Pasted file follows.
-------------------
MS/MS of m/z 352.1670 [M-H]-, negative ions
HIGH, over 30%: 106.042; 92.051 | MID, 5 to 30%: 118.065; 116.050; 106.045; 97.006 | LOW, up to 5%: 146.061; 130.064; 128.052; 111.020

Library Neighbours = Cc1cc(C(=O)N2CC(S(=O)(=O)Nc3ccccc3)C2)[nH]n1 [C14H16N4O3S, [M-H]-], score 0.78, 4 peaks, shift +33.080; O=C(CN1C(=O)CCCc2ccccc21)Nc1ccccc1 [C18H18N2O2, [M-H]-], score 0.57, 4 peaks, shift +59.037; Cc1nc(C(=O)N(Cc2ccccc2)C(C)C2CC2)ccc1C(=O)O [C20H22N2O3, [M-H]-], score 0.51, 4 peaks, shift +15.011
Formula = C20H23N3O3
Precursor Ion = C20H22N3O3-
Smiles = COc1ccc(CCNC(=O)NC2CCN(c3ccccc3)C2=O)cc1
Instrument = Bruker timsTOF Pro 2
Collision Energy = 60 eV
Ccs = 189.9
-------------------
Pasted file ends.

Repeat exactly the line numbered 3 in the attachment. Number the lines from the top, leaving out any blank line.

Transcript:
Library Neighbours = Cc1cc(C(=O)N2CC(S(=O)(=O)Nc3ccccc3)C2)[nH]n1 [C14H16N4O3S, [M-H]-], score 0.78, 4 peaks, shift +33.080; O=C(CN1C(=O)CCCc2ccccc21)Nc1ccccc1 [C18H18N2O2, [M-H]-], score 0.57, 4 peaks, shift +59.037; Cc1nc(C(=O)N(Cc2ccccc2)C(C)C2CC2)ccc1C(=O)O [C20H22N2O3, [M-H]-], score 0.51, 4 peaks, shift +15.011